TCD and The Center for Latin American Studies would like to invite you to the 2016 Marianne Schmink Dissertation Awardee special seminar
Tourism consumption of biodiversity: Thatch huts & tropical forest management
By Dr. José Antonio Sierra Huelsz
2016 Marianne Schmink Outstanding Dissertation Awardee*
Wednesday, February 28, 2018
11:30 am — 12:30 pm
Grinter Hall – Room 404
The talk will be followed by discussion & pizza lunch in Grinter 471 .
RSVP for lunch: email@example.com
*The M. Schmink Dissertation Award recognizes outstanding PhD thesis that promotes TCD’s mission to bridge theory and practice to advance biodiversity conservation, sustainable resource use, and human well-being in the tropics.
Tourism is a major economic sector and an important consumer of natural resources globally. Nonetheless, the linkages between tourism and forest resource use have been largely ignored. Dr. Sierra Huelsz’s dissertation research used the iconic thatched hut, present in tourism destinations across the tropics, as an analytical unit to examine critically forest-tourism linkages. He conducted his work in the state of Quintana Roo, in the Mexican Caribbean region. His research integrates ecology, market governance and cultural dimensions to examine the emergence and evolution of forest-tourism linkages and the factors that drive resource vulnerability.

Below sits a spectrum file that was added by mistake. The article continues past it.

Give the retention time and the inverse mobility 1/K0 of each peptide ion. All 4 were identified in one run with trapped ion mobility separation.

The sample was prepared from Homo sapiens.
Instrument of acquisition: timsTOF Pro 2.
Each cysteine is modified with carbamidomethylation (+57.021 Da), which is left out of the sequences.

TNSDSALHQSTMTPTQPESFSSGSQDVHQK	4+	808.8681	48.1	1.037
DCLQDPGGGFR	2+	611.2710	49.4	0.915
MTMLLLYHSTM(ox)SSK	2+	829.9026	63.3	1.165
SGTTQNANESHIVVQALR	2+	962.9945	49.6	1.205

Dr. Sierra Huelsz received his B.S. and his MSc in biology at the Universidad Nacional Autonoma de Mexico, in Mexico City and Morelia campuses respectively. He obtained his PhD in UF’s School of Forest Resources and Conservation with a Tropical Conservation and Development (TCD) concentration. He has worked on diverse community-based projects from medicinal flora and non-timber assessments to sustainable forestry initiatives. He currently is a post-doctoral fellow at Morelos State University in Mexico and collaborates closely with People and Plants International.
Dr. Sierra Huelsz also received the Forest Resources and Conservation Outstanding Dissertation Award conferred by the School of Forest Resources and Conservation (SFRC).